Foo Fighters won all three awards they were nominated for: rock performance (“Making a Fire”), rock song (“Waiting on a War”) and rock album (“Medicine at Midnight”). Voting by Recording Academy members ended in January, long before Hawkins’s death.
Chris Stapleton won three country awards: solo performance (“You Should Probably Leave”), country album (“Starting Over”) and country song (“Cold,” with Dave Cobb, J.T. Cure and Derek Mixon). The jazz keyboardist Chick Corea, who died last year, won two.
Joni Mitchell won best historical album for her “Joni Mitchell Archives Vol. 1: The Early Years (1963-1967),” sharing the award with Patrick Mulligan, her fellow compilation producer. In a rare televised appearance, Mitchell gave a brief introduction for a performance by Brandi Carlile, whom she called “my brilliant friend and ambassador.”
The 64th Grammy ceremony honored music released during a 13-month period, from Sept. 1, 2020, to Sept. 30, 2021. Winners were chosen by more than 11,000 voting members of the Recording Academy, who qualify by gaining recommendations from fellow music professionals.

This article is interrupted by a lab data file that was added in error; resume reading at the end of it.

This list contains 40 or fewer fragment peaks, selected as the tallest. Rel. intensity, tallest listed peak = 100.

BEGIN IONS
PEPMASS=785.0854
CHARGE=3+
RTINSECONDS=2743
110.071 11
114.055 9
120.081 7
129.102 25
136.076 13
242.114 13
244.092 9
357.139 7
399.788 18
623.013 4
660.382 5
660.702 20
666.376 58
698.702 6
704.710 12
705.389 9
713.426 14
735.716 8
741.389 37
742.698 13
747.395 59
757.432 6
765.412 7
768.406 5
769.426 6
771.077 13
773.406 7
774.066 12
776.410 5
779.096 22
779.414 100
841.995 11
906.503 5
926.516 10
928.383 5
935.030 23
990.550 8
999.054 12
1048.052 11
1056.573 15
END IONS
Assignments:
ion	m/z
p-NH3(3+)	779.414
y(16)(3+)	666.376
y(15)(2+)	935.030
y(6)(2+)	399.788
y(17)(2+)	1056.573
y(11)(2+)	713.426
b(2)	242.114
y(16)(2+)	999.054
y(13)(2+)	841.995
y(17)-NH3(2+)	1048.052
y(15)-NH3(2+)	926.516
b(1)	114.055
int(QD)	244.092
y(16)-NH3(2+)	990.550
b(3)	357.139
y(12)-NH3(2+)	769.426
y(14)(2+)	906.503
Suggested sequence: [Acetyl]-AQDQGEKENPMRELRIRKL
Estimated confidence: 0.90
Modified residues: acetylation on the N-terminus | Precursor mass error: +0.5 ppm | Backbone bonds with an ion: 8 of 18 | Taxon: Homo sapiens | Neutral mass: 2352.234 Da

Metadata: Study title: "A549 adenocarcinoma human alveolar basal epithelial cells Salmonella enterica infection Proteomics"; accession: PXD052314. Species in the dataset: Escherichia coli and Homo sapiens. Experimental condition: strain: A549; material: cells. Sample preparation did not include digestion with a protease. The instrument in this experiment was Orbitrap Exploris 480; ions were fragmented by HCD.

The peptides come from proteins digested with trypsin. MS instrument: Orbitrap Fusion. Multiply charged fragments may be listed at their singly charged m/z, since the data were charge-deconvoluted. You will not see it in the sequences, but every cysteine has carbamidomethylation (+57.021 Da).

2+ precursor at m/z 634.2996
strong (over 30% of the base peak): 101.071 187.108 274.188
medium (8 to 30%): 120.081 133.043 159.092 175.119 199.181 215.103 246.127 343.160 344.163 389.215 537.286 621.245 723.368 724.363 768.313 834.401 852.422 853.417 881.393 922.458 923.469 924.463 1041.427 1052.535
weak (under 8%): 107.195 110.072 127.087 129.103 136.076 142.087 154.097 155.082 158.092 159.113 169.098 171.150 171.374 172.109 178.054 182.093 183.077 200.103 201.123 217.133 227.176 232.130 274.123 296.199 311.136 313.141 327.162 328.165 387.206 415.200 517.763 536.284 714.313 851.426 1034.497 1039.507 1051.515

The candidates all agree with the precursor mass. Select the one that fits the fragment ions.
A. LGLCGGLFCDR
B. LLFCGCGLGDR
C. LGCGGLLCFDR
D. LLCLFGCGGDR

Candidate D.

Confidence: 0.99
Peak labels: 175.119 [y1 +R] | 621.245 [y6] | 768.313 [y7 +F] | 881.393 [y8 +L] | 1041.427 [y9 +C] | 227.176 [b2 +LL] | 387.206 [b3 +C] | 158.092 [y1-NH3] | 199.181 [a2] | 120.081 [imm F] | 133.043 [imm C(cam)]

Speeches from early winners highlighted personal triumphs, social ills and the power of music to serve as a balm in troubled times.
Accepting the award for best country duo/group performance, T.J. Osborne, of the group Brothers Osborne, said their song “Younger Me” was written about his coming out as gay — a risk given Nashville’s largely conservative music business.
“I never thought that I’d be able to do this professionally because of my sexuality,” he said, “and I certainly never thought I would be here on this stage accepting a Grammy after having done something I felt like was going to be life-changing, potentially in a very negative way.”
The comedian Louis C.K., who has admitted to sexual misconduct, won for best comedy album (“Sincerely Louis C.K.”).
The first award of the day, for best musical theater album — a prize that in the past has gone to Broadway smashes like “Hamilton” and “The Book of Mormon” — went to “The Unofficial Bridgerton Musical,” a D.I.Y. project by Emily Bear and Abigail Barlow, who created the music as fans, while spurred on by comments from viewers online who watched them work.
“A year ago, when I asked the internet, what if ‘Bridgerton’ was a musical,” said Barlow, “I could not have imagined I would be holding a Grammy in my hands.”